Friday night I told my wife we were going to see a Brad Pitt movie and then dinner at Outback. Needless to say she was instantly on board. No more than 15 minutes after I got off work we were sitting in a movie theater watching previews for J. Edgar, The Iron Lady, Anonymous and The Girl with the Dragon Tattoo in anticipation of the movie Moneyball.
With several script re-writes and being dropped a couple times the Moneyball movie has not had the easiest time making into the movie theaters. Some of that uneasy production comes to the forefront in the movie with awkward back and forth's between characters and a documentary like feel to the whole movie. But that doesn't mean it's a bad movie, just well traveled.
The movie does a good job of gripping the viewer with a lot of drama and turning points in the first hour of the movie, which is what any good movie should do. A good pace is set through a majority of the movie with the exception of the last 15-20 minutes which dragged on towards it's conclusion. There were also a lot of unnecessary scenes that didn't really help advance the story. Some of those scenes felt like they were in the movie simply to make for a more interesting preview.
If you're looking for baseball action there is very little in this movie and nor should there be considering it's focus is on the front office. The baseball action that is in the movie is primarily part of montages and old game footage. Again that wasn't a problem for me however my wife did mention that she thought there would be more baseball footage. If you're going into this movie expecting to see baseball action you'll be disappointed.
The majority of the movie then revolves around the interaction between the characters in the front office and the conflicts that arise from those interactions. Most of the interactions have an awkward feel to them which may of been intended but I felt were probably more due to uneasy production of the movie. Not all the interactions were awkward though. The back and forth between Art Howe (Philip Seymour Hoffman) and Billy Beane (Brad Pitt) was a lot of fun. The scene towards the end of the movie involving John Henry (Arliss Howard) and Bill Beane (Pitt) was very well done. Then there's Jonah Hill who plays Peter Brand a fictional player based on Paul DePodesta's role in the book. I didn't really see the connection between he and Pitt that I've read some people talk about, but I can see why DePodesta asked to have his name taken out of the movie. It's not a bad portrayal it's just the wrong portrayal and something that was done to create a more interesting story.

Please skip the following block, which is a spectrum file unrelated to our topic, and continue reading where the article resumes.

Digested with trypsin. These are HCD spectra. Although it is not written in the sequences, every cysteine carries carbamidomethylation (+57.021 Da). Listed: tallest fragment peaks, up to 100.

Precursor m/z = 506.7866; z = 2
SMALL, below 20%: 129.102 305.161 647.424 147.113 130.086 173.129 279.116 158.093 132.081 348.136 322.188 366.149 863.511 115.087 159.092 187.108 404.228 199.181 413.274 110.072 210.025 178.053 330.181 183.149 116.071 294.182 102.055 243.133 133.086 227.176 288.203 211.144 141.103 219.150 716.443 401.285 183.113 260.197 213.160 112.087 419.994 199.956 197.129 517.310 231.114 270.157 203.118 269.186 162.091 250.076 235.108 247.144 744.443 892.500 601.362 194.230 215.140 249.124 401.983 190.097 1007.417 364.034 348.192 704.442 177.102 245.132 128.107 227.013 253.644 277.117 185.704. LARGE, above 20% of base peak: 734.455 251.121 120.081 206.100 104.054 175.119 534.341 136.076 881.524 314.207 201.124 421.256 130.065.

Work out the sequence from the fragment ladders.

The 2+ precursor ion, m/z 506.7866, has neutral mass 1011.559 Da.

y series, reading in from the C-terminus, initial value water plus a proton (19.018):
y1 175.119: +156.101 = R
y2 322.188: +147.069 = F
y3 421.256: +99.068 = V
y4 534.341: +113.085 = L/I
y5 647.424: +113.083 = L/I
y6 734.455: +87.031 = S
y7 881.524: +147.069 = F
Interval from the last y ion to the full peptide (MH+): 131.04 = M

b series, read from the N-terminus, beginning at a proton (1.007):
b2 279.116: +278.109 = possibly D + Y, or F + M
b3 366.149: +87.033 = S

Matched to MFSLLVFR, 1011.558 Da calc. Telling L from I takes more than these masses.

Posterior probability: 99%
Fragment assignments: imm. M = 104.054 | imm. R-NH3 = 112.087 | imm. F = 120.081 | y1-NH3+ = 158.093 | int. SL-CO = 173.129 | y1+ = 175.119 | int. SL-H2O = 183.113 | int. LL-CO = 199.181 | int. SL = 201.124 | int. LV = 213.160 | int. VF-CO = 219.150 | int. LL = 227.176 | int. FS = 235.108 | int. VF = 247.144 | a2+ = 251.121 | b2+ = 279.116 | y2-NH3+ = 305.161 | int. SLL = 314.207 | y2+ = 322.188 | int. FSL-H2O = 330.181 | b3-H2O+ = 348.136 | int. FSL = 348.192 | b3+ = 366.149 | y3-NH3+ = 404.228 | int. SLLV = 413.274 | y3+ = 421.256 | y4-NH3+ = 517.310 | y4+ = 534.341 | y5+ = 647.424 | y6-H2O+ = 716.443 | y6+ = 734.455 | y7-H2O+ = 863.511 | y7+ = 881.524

If you're stickler for baseball accuracy you're better off not seeing the movie or at least not fact checking. There are some inaccuracies, not a lot of them but just enough that it may drive you nuts if that's something you care about. They are however done for good reasons and do heighten the story being told.
Today's baseball has moved past the notion that you can build a team entirely with statistics and has come to realize that yes scouting is important too. This isn't a movie that's going to champion the use of advanced statistics or even the concept of exploiting market inefficiencies. Instead it's a movie about the book and it stays fairly true to that story. If you're expecting something else you'll be sorely disappointed.
When the movie finished I asked my wife, who has a very general knowledge of baseball, what she thought and she said it was a good movie. A lot of other patrons around us echoed that same sentiment, one even mentioning "no wonder the dialogue was good Aaron Sorkin (The Social Network) was involved." I thought the dialogue in The Social Network was better but Moneyball's was pretty good.
As an Astro fan there are very few references to our beloved team. Ed Wade is in the movie but only as a voice. You may find the interaction Beane has with Wade a little bit satisfying. The only other reference I could find was an intro to a flashback in which you see the word Astros. But I'm pretty sure I saw the picture of a former Astros shortstop in the movie as well.
Overall the movie does a good job of getting the story out of the book and onto the big screen. It has it's flaws but most of those are done to make a more interesting and entertaining story. Probably the best thing about the movie is that you can take just about anyone to go see it and they'll have an enjoyable experience. Promoting the game in this fashion can only be a good thing.